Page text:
I nuzzled under Caw’s neck and grabbed his drape-sack strap on the other side of his shoulder. This feeling…I had to move. I had to make it disappear. Heaving his arm over my wounded back, I held tight to that strap between my teeth and dragged him. The thunder crackled again, and something sharp whistled past my ear. But I was too small…I dragged him faster. I would not let them fill me with red woodpecker holes!
It seemed so far that I dragged him before I couldn’t hear his chest rumble any more. I stopped to listen. Did I hear it, or did I only hear my own? I had to take him back to his she-mate; everything would be better then…
It must have been an eternity that I slowly trudged those paths, my paw split and throbbing with every step. I wished the fur on my shoulders would finish ripping apart and be done with it. I felt my own chest heat drift up into my face, but Caw was not warm. If I could have given him my own chest-rumble, I would have.
Finally, I saw the Choctaw drape-homes. I yelped and whined and howled until finally a man-pup noticed me. The moment he stepped through the bushes, I realized it was Caw’s man-pup. He whimpered and his eyes began to rain on his face. Finally he turned and ran back into the place, yowling. Why…why him? Why had he been the one to see his own alpha covered in red blood? He looked so…frightened.
Soon a man came and touched Caw’s face and chest, then chirped for a few more men to come. They lifted Caw in their arms and carried him into a drape house while his she-mate and pup watched and whimpered. I stepped into the camp, but something hard whacked my back in an explosion of fiery pain and I had to get away. His she-mate waved a big stick at me and shouted something in man-speech which sounded like
scay-ven-jeeyurr. I was in too much pain to argue, so I retreated back into the timber to watch.
My eyes never left the drape house; I watched it just as I had always watched R’keia each day. The sky began to turn red in the distance…red like Caw’s blood. Before it seemed I had blinked, the many-sparkles lit up the sky. And I knew, from my throbbing paw to the very tip of my snout, down even into my aching chest-rumble, that every moment the sky grew darker took me further away from every seeing Caw again.
I couldn’t explain it, why I loved him so much. Not a love like I had for R’keia, but a knowledge that if he left me forever then my chest-rumble would become so heavy that it would eventually stop too.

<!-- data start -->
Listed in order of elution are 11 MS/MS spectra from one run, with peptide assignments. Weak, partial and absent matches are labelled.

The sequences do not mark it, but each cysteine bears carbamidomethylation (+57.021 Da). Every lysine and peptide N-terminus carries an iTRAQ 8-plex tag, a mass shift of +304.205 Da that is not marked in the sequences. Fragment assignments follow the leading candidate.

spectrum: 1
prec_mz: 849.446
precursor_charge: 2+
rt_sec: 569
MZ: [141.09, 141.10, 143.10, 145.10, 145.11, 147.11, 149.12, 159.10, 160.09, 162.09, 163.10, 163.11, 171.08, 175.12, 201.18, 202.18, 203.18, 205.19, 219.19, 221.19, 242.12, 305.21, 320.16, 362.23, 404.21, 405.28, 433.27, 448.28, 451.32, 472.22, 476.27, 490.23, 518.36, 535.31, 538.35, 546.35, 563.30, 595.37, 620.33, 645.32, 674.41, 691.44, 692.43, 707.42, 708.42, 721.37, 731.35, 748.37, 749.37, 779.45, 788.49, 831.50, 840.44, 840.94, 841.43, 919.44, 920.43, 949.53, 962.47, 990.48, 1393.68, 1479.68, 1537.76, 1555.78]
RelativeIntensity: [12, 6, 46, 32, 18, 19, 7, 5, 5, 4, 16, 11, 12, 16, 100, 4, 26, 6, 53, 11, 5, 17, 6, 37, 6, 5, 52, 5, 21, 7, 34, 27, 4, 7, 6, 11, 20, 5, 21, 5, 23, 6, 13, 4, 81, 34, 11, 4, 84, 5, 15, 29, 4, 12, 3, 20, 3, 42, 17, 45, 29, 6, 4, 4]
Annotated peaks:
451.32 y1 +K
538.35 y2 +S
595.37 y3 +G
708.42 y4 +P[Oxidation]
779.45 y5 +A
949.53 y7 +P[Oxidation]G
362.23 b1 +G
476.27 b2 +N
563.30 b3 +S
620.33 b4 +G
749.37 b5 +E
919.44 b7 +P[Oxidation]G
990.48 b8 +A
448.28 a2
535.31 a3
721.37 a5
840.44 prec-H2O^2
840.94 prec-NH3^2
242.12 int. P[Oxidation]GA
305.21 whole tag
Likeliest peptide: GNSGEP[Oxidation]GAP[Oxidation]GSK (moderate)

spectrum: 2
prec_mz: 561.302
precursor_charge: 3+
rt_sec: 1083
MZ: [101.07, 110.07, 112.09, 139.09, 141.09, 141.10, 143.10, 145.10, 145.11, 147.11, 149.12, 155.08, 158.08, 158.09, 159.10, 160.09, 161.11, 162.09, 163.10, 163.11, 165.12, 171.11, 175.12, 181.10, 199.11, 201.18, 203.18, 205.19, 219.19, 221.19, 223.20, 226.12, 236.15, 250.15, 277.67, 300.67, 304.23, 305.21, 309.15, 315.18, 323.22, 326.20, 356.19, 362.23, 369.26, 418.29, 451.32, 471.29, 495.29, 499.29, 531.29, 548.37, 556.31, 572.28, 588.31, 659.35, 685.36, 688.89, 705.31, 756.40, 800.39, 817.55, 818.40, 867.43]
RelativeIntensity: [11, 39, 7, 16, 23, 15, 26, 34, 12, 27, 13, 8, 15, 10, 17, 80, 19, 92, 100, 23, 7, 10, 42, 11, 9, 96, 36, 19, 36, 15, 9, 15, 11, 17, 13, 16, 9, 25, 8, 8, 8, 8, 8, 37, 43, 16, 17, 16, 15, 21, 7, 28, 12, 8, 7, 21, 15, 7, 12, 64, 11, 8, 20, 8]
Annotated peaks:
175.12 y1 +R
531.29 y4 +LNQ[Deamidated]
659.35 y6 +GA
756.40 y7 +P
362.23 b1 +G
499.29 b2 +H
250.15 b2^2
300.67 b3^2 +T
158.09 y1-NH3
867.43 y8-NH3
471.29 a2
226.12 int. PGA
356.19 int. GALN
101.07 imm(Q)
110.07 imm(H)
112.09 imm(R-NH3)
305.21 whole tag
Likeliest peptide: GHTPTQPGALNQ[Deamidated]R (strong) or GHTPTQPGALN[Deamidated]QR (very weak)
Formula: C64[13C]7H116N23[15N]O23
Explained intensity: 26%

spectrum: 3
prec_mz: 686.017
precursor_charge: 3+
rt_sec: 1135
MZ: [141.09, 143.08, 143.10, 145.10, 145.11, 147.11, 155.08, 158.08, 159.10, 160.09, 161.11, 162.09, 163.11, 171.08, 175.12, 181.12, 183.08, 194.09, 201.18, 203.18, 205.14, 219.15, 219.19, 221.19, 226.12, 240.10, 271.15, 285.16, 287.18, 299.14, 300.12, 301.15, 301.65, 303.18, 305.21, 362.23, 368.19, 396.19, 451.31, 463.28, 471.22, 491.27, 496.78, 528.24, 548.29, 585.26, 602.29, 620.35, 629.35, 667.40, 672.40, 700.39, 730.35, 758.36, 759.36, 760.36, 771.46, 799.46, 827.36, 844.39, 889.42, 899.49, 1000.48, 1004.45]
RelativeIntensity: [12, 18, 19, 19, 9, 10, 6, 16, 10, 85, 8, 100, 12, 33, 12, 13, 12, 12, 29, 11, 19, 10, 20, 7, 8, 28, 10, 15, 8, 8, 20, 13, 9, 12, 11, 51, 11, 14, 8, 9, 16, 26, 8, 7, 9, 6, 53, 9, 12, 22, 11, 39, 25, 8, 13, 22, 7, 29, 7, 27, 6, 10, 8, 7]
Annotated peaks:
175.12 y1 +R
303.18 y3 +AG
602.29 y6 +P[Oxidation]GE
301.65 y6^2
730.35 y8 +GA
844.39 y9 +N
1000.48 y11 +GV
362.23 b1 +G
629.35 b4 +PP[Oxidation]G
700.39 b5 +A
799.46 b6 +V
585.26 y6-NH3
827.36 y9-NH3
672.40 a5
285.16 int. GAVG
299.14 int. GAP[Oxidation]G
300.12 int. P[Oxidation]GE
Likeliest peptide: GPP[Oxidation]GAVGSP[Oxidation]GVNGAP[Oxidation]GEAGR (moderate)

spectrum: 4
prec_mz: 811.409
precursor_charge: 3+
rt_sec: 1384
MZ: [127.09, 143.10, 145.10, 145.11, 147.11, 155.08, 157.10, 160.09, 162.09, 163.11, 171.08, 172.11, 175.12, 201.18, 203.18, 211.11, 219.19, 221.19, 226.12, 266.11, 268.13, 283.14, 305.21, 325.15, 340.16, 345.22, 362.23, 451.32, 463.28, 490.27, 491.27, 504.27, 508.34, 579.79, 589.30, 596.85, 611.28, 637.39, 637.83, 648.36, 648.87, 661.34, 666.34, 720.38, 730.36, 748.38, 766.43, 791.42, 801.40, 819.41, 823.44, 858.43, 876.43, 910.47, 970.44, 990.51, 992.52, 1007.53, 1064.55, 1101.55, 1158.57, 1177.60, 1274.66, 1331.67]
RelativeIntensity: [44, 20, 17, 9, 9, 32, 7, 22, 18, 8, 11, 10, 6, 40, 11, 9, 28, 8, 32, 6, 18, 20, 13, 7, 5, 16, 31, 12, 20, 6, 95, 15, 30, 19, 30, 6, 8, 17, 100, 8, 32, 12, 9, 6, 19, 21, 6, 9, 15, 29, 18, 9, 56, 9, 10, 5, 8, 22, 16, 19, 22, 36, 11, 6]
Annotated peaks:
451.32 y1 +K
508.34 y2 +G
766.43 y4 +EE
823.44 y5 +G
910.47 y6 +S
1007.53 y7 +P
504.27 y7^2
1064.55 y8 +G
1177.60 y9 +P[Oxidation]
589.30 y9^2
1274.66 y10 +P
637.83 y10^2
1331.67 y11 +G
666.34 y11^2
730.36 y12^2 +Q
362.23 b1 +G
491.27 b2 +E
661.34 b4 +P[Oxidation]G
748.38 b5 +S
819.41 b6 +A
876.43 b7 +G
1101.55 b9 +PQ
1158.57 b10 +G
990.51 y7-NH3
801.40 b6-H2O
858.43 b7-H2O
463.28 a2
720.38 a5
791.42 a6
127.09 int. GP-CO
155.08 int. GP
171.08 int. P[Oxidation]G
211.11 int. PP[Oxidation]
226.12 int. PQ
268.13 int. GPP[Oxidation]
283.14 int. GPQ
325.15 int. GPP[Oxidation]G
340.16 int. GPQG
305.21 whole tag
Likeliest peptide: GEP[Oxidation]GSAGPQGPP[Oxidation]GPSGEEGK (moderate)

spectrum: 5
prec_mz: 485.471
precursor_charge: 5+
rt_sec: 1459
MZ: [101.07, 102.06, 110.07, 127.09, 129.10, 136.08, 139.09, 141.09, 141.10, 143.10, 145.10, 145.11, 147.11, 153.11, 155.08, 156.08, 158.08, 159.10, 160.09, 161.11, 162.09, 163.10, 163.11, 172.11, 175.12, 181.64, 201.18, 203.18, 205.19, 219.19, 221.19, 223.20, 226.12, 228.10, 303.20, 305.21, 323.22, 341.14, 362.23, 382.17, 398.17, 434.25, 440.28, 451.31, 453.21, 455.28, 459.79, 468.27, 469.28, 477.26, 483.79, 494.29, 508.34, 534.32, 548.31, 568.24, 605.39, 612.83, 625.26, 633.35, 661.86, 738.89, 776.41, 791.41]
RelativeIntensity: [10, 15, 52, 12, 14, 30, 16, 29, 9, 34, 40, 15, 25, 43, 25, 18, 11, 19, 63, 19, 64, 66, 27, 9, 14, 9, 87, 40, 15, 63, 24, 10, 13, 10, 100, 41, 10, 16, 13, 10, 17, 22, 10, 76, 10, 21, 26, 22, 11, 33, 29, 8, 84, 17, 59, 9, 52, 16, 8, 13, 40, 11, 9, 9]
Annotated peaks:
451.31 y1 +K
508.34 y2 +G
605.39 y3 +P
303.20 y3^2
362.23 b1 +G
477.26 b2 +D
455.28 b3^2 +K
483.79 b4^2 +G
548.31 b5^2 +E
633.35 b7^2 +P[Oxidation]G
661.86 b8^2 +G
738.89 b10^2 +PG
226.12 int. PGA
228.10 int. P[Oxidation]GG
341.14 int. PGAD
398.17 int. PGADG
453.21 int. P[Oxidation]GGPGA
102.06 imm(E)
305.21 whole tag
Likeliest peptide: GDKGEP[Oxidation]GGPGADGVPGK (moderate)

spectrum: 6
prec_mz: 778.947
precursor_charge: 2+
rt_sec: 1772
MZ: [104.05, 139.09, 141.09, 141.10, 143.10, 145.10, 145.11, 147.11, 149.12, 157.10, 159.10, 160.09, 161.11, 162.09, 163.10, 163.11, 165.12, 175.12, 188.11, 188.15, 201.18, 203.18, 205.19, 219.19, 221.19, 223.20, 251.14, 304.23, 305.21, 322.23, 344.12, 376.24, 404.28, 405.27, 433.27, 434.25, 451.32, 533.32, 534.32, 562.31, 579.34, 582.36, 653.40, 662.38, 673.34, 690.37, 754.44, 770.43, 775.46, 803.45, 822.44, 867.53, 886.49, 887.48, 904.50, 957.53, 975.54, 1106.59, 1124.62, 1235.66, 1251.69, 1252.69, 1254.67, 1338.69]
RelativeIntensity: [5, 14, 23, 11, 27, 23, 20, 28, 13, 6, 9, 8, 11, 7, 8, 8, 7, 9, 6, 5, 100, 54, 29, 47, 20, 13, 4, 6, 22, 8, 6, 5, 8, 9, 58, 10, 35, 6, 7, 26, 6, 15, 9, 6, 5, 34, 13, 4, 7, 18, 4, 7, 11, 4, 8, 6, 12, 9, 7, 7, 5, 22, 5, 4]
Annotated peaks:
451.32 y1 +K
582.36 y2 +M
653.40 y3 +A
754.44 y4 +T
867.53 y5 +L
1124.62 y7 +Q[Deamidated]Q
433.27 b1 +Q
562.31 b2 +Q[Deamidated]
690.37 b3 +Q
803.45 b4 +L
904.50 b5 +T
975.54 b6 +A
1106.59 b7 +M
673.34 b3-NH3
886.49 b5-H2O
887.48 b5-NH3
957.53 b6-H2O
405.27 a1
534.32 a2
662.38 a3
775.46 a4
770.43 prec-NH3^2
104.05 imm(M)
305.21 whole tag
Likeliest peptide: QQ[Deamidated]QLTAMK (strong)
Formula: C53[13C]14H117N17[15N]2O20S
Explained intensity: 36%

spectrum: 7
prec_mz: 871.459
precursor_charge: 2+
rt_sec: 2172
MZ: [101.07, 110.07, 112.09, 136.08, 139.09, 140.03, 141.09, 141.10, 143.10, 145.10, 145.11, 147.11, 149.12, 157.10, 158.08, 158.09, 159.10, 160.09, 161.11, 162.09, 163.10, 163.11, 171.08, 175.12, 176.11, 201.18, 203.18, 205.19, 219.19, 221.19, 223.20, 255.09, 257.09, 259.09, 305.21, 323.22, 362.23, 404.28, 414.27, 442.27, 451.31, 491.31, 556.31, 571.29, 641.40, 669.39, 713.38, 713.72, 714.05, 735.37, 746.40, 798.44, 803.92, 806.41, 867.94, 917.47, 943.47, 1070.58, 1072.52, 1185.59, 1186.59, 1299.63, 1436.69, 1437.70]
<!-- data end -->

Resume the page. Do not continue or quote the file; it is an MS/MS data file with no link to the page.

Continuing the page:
Each moment seemed to drag on as I waited. Even as I speak this story for you, my words must creep slowly to remind myself of the long wait I spent for Caw.
The many-sparkles had moved far across the sky before a Choctaw appeared out of the drape house. I couldn’t help but raise my ears and step forward to watch Caw come out next. The Choctaw put his hand on Caw’s she-mate’s shoulder, and she followed him back into the drape house. Her pup was forced to wait for her outside.
I was confused, and I couldn’t bear it any more. My wounds no longer stung like my chest-rumble did. I bounded into the place and right into the drape house where they were keeping Caw. Once they saw me they picked up branches to hit me, so I lay down and whined for them to prove I wouldn’t hurt anyone. Thankfully, they turned away.
The place where Caw was resting was too high for me to see over, so I had to watch the face of the man they called a dok-o-tur. He didn’t move his face very much.
Finally, he backed away from Caw and said something in Choctaw to Caw’s she-mate. She covered her mouth and ran out of the house whimpering. I could still see her out by the fire, and I knew what the rain falling from her eyes meant.
I felt it rising from my chest and I just couldn’t keep it in. I howled, so loud and so long. I frightened the dok-o-tur, but I didn’t care. In the far distance, Father returned my call; he said he was burdened by my pain even though he did not understand. Although the world was spinning like angry water in my tired eyes, I did not stop. I howled until the many-sparkles disappeared, pleading, screaming for someone to help. When the bright day-star rose, R’keia answered my call.
Father’s land was already far behind me. I couldn’t stay; there was nothing left back there that I needed. All around me were Choctaws, pulling on ropes tied to strange creatures with long skinny legs and a flat rock instead of toes. Everyone called them
har-sus, and I always looked for the white one with grey speckles. As I thought about it, that very one loped up beside me carrying Caw on its back. He was too weak to walk still, so he sat on that thing. He coughed at me and made his cawing sound – I coughed back and started running to keep up with him. I couldn’t help but throw my head around as I ran; I had never felt such happiness. Soon enough, R’keia caught up with us and Caw coughed to him too.
Wherever Caw went, so did we. That’s where we were happy. When the Choctaws stopped for the snow-time, so did we. R’keia always wrestled with Caw’s man-pup, no matter where we were; ever since I had fought with R’keia, reminded him of the wolf free-spirit, the man-spell didn’t affect him any more. I had what mattered most – R’keia and Caw. As long as I was with them, anywhere was home. And both of them were always with me, even to the day our pups opened their eyes. And even now, as you hear the end of my words, Caw sits sleeping with his pup while R’keia plays with ours, teaching them always to fight for the things they hold dear. But my wounds from R’keia’s folly ache tonight, so I must close my eyes. Goodnight, free-spirits whom I love. Do not bear your regrets upon your torn shoulders. I must sleep now. Forever.